How to clean up this code?

OK, I've got my code working. As you will no doubt infer from my
questions below, I am completely new to web development. If clueless
n00b questions drive you crazy, then hit <DELETE> now and move on...

For those of you I haven't scared away yet...
I have a table listing document names and numbers. I have a view with
a "select" box allowing the user to narrow the list of documents down
to those that fall into certain categories (as defined by the document
number prefix in the table). I display the table of documents using
active scaffold embedded in by index view.

The problem is... the code looks (to my n00b eyes) to be very
inelegant. I was wondering how others solve this problem or, how you
would clean up this code to make it look less kludgy...

Here is a snippet from my controller...

Patrick Doyle wrote alot:

What I always find interesting is that different people can approach
essentially the same problem from very disparate approaches. But I'll
weigh in with my two cents...

My categories would go in a table/model all their own. After all, they
are just another form of data for the application, and ideally, if you
needed to support another document type, it's just an add of a data
record, and the application code stays the same. Suppose you need to add
a new doc type 'QA Testing Protocols'? Do you alter your code, or add a
new record that looks like:

:id => 5, :text => 'QA Testing Protocols', :min => 20, :max => 29

Ajax: Haven't gone there yet myself either.

I try diligently to keep code out of my views (with varying degrees of
success). Rather than a find(:all) in your controller, could you apply
the conditions there so the view just renders the documents it receives
(strict MVC adherents would say the view should only render what it is
given).

  def index
    if params[:category]
      @category = params[:category].to_i
      # assuming that new model for document categories
      @doc_category = DocCategory.find_by_id(@category)
      min = @doc_category.min.to_s
      max = @doc_category.max.to_s
      cond = ["document_number_prefix >= ? AND
document_number_prefix <= ?", min, max]
    else
      cond = ["0=0"]
    end
    @documents = Document.find(:all, :conditions => cond)

    respond_to do |format|
      format.html # index.html.erb
      format.xml { render :xml => @documents }
    end
  end

then part of your view, at least, becomes:

<div>
  <%= render :active_scaffold => :documents %>
</div>

Lastly, and this is strictly a personal preference, I very much like
haml for my views as opposed to erb. I got very tired of div, span, and
<%= %> spam in my views... Your mileage may vary.

Patrick Doyle wrote alot:

Boy did that make me laugh! :slight_smile:

What I always find interesting is that different people can approach
essentially the same problem from very disparate approaches. But I'll
weigh in with my two cents...

Thank you... that is _precisely_ what I was hoping for!

My categories would go in a table/model all their own. After all, they

I've argued myself in and out of that position a couple of times.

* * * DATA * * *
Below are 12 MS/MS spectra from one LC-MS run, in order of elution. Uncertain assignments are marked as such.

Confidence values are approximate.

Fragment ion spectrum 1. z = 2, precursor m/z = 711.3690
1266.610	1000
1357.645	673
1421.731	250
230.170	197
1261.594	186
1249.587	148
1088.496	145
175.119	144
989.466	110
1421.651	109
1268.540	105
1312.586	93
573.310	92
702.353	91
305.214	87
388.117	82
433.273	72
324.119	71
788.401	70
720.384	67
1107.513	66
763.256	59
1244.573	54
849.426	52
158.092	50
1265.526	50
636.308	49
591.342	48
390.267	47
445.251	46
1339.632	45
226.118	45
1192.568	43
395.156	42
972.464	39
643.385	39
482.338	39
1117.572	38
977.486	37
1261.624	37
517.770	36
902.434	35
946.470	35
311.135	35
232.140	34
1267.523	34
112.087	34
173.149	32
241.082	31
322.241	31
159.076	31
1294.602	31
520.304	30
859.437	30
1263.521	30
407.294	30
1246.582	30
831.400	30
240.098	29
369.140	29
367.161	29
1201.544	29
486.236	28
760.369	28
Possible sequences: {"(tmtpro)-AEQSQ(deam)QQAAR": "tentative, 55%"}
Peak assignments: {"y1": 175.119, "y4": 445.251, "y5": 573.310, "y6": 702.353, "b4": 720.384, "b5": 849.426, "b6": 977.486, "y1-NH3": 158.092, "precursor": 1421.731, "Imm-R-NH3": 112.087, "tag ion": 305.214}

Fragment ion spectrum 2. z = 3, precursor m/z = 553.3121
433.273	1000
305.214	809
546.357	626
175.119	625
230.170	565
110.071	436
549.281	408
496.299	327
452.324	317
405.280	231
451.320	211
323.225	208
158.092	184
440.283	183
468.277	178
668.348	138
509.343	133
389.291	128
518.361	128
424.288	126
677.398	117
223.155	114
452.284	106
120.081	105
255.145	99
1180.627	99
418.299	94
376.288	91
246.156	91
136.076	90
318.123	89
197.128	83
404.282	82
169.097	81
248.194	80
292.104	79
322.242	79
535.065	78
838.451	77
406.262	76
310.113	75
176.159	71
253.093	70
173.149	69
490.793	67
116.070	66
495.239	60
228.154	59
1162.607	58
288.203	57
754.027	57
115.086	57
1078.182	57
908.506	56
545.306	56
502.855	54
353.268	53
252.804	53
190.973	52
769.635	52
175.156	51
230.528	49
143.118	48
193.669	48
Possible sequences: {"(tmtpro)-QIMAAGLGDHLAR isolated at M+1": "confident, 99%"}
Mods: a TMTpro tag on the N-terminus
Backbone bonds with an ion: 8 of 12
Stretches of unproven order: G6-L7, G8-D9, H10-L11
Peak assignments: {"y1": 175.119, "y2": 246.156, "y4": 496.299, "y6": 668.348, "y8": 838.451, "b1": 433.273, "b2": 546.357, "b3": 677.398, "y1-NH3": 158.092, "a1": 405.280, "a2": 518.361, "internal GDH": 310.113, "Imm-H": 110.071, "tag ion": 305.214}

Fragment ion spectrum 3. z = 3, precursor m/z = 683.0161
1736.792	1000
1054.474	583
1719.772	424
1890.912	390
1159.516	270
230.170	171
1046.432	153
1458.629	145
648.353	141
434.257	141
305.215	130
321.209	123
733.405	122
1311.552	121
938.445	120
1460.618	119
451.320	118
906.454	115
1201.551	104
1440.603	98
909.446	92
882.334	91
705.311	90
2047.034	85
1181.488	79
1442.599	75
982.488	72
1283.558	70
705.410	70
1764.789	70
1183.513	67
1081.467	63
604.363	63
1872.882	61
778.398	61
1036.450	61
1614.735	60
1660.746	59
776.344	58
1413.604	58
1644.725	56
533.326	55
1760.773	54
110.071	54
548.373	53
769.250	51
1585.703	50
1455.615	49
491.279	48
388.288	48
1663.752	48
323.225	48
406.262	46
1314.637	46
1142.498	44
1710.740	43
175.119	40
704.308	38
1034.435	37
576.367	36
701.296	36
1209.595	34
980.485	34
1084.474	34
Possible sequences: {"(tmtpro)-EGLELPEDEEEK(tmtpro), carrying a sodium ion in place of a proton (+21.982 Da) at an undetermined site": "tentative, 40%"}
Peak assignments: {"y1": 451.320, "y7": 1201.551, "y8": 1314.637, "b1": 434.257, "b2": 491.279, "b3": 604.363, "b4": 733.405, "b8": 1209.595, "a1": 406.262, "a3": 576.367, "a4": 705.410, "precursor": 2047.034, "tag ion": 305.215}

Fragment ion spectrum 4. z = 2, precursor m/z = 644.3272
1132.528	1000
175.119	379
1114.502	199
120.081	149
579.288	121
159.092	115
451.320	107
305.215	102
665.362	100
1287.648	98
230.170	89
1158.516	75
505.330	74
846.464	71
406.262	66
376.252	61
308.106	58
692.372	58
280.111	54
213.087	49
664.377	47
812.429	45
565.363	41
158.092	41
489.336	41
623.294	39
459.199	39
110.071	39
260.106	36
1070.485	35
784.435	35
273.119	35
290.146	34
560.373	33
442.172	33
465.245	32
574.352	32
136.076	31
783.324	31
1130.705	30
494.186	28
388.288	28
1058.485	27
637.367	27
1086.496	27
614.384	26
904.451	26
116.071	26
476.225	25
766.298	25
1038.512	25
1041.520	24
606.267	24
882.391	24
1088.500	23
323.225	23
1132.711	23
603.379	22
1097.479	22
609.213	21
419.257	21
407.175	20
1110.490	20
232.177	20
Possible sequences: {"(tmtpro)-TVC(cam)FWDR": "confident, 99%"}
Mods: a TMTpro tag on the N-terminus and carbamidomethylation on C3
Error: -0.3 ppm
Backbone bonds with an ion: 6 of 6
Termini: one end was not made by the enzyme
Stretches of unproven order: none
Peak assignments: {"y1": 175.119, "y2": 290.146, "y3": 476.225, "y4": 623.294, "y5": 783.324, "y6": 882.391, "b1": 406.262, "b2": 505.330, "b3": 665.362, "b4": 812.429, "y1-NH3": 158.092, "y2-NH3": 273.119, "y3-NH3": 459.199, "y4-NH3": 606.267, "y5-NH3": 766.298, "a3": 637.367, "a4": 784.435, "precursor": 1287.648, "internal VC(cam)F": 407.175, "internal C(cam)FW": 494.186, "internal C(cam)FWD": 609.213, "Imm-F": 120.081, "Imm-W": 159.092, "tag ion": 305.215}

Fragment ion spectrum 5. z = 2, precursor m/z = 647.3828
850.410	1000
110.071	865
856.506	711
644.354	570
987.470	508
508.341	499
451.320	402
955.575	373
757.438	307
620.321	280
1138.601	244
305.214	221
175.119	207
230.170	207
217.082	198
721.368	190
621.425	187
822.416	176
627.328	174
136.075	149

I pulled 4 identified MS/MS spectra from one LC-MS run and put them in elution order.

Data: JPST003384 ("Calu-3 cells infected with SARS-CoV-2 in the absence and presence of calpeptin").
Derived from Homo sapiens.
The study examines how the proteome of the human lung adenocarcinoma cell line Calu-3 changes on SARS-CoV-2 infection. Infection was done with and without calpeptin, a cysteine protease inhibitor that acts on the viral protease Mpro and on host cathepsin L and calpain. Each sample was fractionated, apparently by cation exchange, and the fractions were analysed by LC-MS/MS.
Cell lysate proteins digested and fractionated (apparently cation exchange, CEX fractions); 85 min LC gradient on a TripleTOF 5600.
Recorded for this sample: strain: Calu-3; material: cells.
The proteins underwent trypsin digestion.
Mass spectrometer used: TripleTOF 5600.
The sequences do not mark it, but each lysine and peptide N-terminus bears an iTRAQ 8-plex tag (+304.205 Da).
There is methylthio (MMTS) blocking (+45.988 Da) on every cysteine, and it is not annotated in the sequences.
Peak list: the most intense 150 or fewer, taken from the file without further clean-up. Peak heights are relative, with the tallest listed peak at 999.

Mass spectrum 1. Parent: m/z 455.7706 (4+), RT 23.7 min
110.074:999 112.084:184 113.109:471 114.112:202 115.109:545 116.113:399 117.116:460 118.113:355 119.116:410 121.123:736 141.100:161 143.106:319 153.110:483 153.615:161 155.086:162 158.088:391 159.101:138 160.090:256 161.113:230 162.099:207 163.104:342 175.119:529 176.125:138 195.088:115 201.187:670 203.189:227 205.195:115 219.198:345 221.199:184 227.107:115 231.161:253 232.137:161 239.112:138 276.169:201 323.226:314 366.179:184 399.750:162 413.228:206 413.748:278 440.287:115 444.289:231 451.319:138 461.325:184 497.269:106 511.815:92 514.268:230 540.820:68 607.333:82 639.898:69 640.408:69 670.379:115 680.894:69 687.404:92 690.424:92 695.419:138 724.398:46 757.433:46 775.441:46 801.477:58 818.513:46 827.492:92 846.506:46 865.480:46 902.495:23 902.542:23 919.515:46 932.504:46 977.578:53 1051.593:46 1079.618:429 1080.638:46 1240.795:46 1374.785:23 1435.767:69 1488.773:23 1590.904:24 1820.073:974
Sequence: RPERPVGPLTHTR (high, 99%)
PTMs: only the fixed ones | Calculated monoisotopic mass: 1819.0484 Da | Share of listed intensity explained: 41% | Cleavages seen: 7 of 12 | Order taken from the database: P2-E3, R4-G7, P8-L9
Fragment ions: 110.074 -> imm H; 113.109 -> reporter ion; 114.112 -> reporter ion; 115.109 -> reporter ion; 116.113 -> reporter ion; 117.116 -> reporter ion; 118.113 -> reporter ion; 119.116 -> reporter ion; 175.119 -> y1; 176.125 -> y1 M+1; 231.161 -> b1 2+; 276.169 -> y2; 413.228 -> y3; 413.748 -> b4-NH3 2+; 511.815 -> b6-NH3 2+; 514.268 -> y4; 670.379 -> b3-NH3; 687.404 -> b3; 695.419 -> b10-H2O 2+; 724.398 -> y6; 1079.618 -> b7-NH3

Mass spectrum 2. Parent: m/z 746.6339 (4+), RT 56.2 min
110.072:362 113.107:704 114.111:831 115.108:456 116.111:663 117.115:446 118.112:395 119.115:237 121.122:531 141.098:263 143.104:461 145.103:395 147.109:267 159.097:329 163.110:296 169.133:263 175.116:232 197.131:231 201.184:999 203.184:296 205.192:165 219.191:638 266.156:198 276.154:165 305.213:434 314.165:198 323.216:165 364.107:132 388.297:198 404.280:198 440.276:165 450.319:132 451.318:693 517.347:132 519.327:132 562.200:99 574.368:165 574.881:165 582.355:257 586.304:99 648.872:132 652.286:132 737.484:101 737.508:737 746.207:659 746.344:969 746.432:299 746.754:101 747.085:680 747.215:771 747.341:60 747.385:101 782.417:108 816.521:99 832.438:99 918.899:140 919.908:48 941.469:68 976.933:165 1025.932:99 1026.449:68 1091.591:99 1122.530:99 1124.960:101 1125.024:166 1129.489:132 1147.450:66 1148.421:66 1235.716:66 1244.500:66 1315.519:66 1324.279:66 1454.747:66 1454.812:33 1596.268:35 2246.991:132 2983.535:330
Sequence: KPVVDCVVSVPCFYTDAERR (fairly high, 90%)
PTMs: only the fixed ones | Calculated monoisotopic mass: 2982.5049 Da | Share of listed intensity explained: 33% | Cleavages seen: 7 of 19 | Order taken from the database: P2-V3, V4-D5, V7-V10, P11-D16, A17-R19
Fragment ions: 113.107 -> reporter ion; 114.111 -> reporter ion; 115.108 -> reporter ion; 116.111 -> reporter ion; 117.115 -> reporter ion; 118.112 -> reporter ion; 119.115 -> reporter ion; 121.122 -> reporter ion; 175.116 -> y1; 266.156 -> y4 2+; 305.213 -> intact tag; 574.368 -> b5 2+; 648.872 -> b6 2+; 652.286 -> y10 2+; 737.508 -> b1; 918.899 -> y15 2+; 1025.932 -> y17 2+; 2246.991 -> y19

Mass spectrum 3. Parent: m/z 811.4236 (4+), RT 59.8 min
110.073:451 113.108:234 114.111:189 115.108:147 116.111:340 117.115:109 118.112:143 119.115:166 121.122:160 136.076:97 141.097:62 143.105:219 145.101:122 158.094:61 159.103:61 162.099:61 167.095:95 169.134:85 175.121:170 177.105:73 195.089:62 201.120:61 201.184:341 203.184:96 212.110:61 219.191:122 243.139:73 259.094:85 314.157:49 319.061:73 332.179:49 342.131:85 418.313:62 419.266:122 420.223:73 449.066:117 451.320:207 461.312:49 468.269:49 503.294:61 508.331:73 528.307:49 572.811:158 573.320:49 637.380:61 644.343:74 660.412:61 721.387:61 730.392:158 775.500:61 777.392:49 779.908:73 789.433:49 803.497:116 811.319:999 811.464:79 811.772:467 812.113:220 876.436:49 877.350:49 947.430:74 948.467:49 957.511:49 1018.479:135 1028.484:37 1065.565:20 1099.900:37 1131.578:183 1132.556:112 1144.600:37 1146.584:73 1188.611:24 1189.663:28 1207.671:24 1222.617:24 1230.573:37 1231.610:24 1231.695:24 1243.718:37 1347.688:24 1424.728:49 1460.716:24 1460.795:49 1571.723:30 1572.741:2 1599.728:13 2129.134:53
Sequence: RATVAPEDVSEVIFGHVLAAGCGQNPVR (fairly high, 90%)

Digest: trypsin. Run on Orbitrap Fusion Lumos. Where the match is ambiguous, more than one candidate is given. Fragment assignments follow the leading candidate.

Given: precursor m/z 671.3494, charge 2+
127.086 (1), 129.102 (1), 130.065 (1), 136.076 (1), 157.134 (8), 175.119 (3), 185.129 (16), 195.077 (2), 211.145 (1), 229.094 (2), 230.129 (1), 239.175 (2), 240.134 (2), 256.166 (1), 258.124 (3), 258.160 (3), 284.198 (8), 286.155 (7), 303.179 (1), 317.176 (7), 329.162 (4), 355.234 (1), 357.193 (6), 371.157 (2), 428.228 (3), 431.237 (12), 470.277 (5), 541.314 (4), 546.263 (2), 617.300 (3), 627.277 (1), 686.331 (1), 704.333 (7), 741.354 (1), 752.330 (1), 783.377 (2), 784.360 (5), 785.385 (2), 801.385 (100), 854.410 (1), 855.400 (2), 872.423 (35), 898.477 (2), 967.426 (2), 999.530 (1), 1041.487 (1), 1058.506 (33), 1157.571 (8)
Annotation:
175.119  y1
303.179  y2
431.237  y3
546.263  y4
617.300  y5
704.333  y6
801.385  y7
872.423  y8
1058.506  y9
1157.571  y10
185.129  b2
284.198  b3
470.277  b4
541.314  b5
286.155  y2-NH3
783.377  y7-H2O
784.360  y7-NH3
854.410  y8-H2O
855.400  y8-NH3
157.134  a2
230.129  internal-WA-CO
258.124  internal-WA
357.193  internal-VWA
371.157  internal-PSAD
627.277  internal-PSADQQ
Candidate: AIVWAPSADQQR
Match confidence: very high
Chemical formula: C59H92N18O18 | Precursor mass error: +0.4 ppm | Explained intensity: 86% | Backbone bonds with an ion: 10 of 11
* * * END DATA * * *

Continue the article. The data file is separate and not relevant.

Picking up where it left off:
Ultimately, I couldn't see the difference between adding the line of
code that looked like:

  :id => 5, :text => 'QA Testing Protocols', :min => 20, :max => 29

to my controller, vs adding an entry to a table in the database. But
if the more common practice is to put data like that in a model, then
I would like to follow the common practice.

I try diligently to keep code out of my views (with varying degrees of
success). Rather than a find(:all) in your controller, could you apply
the conditions there so the view just renders the documents it receives
(strict MVC adherents would say the view should only render what it is
given).

Thanks for the tips. As I looked at the code more carefully (of
course, _after_ submitting my long boring post), I noticed the

@documents = Document.find(:all)

line leftover from the scaffolding. The way Active Scaffolding works,
you pass the name of the model, not list of data to be displayed, so
that line is superfluous. However, I now see how I could set my
"cond" condition as an instance variable and simply use that in my
view as the condition. Thanks... that cleans things up.

Lastly, and this is strictly a personal preference, I very much like
haml for my views as opposed to erb. I got very tired of div, span, and
<%= %> spam in my views... Your mileage may vary.

OK... now I'll go find out what haml is.... thanks for the pointer.

--wpd

Patrick Doyle wrote:

I've argued myself in and out of that position a couple of times.

...

But if the more common practice is to put data like that in a model, then
I would like to follow the common practice.

I don't know if it is common practice or not, but the decision point for
me is that I "own" the application, and the users "own" the data. If I
can drive a portion of the my application from data they provide, I can
delegate maintenance of that data to the person who owns it.

If the document gods wanted 50 more document categorizations so we now
span 0..149, or suddenly decided that the old 10..19 group is really two
groups, 10..15, and 16..19 with new names, I'd rather provide them a
simple interface so they can maintain their own data than go in tweaking
my code.

After all, us developers want to do the cool stuff, and what is
essentially a data entry task is far from cool... :wink:

Well, I've managed to clean up the code to: